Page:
But it is clear that the legislature has waived at least some sovereign immunity by requiring binding arbitration of grievances. Thus it was the arbitrator's duty, at least initially, to determine the scope of the State's waiver of immunity.
In making this determination the arbitrator could reasonably have relied on our decision in Native Village of Eyak v. GC Contractors. In that case an Indian tribe had entered into a construction contract containing an arbitration clause. The tribe contended that the arbitration clause was not an effective waiver of its sovereign immunity from suit. This court recognized the doctrine that a tribe's waiver of sovereign immunity " cannot be implied but must be unequivocally expressed"  and held that the arbitration clause was necessarily an unequivocal expression of waiver of immunity. Although the arbitration clause itself said nothing about sovereign immunity, we observed:
[I]t is clear that any dispute arising from a contract cannot be resolved by arbitration, as specified in the contract, if one of the parties intends to assert the defense of sovereign immunity. To the extent possible, all provisions in a contract should be found meaningful. The arbitration clause in Eyak's contract with GC Contractors would be meaningless if it did not constitute a waiver of whatever immunity Eyak possessed.[]
We therefore concluded that a waiver of sovereign immunity was effected by the arbitration clause: " Accordingly, we hold that Eyak waived whatever immunity from suit it possessed by entering into a contract with GC Contractors containing an agreement that any disputes arising under the contract would be resolved by arbitration." 
None of the precedents that the State relies on involved an appeal from an arbitrator's award. Hawken Northwest and Quality Asphalt Paving involved appeals from administrative resolutions of contract claims under the procurement code. Samissa Anchorage involved an administrative challenge to Medicaid reimbursement rates. Danco Exploration involved an administrative decision to deem an oil and gas lease forfeited. The standard of review that we employed in these cases is less deferential than the gross error standard we use here.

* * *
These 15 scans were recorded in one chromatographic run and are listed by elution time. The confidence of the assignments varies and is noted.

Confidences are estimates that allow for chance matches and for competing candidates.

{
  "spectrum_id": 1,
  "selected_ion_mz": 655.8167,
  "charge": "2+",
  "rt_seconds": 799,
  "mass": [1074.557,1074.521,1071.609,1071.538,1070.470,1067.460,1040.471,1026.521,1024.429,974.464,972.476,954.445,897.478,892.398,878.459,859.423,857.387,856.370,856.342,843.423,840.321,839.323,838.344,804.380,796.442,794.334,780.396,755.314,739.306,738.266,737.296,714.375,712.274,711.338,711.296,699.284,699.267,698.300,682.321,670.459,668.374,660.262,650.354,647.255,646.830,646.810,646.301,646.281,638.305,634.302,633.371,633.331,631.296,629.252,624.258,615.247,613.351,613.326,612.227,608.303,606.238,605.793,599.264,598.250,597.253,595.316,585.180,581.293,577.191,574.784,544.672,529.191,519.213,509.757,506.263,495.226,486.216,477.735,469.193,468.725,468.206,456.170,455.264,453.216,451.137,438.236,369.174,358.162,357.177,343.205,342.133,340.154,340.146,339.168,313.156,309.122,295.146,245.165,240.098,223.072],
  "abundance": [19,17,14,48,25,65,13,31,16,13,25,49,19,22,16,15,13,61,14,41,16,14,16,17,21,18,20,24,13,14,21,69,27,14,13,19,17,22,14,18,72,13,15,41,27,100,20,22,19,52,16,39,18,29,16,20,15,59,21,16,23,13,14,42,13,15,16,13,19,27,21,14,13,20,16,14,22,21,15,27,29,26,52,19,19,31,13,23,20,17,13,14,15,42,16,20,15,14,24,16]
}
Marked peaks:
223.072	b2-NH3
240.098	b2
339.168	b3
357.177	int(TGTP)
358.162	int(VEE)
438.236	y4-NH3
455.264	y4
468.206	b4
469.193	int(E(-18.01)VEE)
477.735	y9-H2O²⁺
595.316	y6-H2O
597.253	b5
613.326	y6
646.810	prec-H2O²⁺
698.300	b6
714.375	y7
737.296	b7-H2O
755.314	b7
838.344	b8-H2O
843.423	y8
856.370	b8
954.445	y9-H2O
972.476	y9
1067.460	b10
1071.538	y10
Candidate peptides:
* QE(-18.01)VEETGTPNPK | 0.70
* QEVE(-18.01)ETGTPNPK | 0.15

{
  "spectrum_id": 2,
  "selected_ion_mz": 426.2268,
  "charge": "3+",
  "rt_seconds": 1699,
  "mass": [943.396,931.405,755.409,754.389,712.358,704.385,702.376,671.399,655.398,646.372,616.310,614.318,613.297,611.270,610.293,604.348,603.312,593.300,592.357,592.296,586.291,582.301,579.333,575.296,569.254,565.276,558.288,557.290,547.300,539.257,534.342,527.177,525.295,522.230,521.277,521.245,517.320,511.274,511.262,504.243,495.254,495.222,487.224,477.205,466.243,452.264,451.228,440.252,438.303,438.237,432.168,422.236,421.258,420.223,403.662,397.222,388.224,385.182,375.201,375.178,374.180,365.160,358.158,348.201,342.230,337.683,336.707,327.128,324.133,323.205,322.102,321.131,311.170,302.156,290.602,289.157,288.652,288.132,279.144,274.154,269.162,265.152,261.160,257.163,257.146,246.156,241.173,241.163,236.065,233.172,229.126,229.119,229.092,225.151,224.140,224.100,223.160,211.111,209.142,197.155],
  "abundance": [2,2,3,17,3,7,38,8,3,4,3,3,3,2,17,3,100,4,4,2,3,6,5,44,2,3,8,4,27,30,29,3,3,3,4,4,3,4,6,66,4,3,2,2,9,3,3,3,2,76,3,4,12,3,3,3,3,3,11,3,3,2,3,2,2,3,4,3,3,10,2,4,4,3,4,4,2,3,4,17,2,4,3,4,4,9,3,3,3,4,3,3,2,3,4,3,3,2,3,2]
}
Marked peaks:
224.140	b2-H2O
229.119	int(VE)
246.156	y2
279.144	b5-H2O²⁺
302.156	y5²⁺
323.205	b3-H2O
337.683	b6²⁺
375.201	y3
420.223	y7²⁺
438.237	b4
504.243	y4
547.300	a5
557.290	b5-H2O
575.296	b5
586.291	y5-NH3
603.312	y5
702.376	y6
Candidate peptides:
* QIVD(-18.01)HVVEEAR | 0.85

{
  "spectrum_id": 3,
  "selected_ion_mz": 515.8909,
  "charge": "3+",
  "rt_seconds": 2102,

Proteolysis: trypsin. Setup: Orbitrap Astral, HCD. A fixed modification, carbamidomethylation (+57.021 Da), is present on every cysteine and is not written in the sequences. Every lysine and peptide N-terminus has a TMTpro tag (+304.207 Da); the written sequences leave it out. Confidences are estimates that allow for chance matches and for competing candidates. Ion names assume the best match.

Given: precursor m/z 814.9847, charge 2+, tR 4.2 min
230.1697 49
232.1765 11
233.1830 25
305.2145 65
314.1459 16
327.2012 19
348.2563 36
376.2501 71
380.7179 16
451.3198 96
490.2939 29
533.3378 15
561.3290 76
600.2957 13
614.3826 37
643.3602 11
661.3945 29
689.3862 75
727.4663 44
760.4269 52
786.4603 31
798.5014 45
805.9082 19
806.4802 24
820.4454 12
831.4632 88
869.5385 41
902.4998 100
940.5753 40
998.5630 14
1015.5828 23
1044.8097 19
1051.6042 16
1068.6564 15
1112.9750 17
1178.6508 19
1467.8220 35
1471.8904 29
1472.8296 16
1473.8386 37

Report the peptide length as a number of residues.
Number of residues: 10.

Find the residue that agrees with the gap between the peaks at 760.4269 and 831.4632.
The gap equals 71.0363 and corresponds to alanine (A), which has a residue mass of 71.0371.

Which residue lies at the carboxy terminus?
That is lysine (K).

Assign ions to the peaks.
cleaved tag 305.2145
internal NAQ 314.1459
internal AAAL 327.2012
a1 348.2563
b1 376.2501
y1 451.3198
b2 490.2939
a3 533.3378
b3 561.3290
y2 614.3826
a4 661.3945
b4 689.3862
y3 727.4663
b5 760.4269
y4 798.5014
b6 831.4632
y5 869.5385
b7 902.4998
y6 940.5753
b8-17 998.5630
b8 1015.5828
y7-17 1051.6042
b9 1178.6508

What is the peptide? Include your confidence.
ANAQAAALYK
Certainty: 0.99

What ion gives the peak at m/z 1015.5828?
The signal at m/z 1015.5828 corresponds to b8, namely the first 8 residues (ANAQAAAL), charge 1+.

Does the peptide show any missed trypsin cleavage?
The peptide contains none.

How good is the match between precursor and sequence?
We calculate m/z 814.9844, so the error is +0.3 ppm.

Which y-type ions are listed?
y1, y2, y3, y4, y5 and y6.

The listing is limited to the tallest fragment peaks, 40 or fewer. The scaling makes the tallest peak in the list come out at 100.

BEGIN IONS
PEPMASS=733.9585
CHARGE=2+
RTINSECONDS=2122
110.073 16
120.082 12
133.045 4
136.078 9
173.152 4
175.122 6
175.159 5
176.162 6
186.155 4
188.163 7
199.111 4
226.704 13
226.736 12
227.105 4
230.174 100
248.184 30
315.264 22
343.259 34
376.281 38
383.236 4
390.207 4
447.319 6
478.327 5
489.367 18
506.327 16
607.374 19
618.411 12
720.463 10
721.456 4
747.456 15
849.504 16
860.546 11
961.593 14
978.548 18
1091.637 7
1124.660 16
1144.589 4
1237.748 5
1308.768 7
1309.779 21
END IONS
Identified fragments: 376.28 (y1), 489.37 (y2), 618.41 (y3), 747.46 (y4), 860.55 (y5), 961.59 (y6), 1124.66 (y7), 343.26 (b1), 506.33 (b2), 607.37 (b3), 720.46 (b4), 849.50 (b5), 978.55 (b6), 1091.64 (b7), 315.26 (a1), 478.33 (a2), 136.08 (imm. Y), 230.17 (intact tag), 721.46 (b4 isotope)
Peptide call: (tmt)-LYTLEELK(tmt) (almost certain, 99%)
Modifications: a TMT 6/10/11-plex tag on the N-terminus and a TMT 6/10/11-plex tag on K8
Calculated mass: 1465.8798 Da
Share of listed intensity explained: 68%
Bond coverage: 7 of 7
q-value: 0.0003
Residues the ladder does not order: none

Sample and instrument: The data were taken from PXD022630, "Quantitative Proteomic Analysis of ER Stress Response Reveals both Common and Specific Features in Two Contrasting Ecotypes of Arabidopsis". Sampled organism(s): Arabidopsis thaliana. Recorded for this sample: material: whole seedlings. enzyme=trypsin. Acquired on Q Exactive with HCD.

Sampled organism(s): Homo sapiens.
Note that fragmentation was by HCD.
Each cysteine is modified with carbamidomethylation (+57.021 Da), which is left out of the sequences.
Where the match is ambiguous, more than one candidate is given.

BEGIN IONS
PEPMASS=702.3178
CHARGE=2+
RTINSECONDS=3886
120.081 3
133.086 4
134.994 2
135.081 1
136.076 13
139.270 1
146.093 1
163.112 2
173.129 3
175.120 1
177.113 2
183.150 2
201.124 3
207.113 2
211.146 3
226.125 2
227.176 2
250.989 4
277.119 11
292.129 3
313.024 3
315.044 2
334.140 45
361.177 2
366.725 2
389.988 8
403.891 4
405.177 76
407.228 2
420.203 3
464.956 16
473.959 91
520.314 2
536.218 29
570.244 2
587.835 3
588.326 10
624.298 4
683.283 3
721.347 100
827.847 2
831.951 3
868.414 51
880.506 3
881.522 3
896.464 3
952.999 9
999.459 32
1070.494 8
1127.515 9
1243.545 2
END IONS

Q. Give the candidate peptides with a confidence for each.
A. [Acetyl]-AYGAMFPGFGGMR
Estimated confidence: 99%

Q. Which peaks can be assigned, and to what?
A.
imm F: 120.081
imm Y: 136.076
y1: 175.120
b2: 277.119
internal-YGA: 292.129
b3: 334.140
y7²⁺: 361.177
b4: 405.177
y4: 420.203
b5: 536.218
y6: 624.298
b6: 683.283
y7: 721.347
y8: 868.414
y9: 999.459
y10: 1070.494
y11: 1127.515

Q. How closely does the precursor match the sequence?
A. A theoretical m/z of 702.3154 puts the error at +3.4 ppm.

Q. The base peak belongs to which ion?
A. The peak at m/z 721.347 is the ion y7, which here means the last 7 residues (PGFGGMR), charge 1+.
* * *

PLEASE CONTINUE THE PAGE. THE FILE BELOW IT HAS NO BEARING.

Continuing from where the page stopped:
Further, the rule requiring a legislative waiver of sovereign immunity that expressly mentions interest has become something of an anachronism. In 2001 the legislature added a section to the state procurement code that permits prejudgment interest awards in claims filed with an agency after the effective date of the act. Although the scope of the
new section is ambiguous, it reflects at least to some degree a legislative concurrence with the proposition that prejudgment interest should be paid by the State on duly established compensatory damage claims.
Finding a waiver of sovereign immunity as in Eyak would not necessarily resolve the issue of the scope of that waiver. Here the waiver could reasonably encompass prejudgment interest. The State has consented explicitly in AS 09.50.280 to prejudgment interest awards for contract claims that may be brought against the State in the superior court. If arbitration is to achieve its promise as a fair, just, and expeditious means of resolving disputes, the normal prejudgment interest award that would be available in court should also be available in arbitration.
Moreover, we recently held that an arbitrator's award in a dispute arising under a collective bargaining agreement governed by PERA will bear interest between the date of the arbitral award and the date of the superior court's confirmation of the award. It would seem strange to conclude that the State's waiver of immunity allows a party to be made whole with respect to prejudgment interest accruing between an award and its confirmation but not for the pre-award period.
This case presented a close question as to which of two principles should be applied to determine when and to what extent sovereign immunity has been waived. One principle requires express legislative waiver of sovereign immunity to award pre-judgment interest against the State. The other principle, potentially derivable from Eyak, is that the State's consent to arbitration amounts to an express waiver of sovereign immunity to the extent needed to make a claimant whole by awarding prejudgment interest. Considering the closeness of this question, the policy favoring effective arbitration, and the fairness of awarding interest, we are unable to conclude that the arbitrator's decision to award prejudgment interest against the State was gross error.
The decision of the superior court confirming the arbitrator's award of prejudgment interest is AFFIRMED.
FABE, Chief Justice, not participating.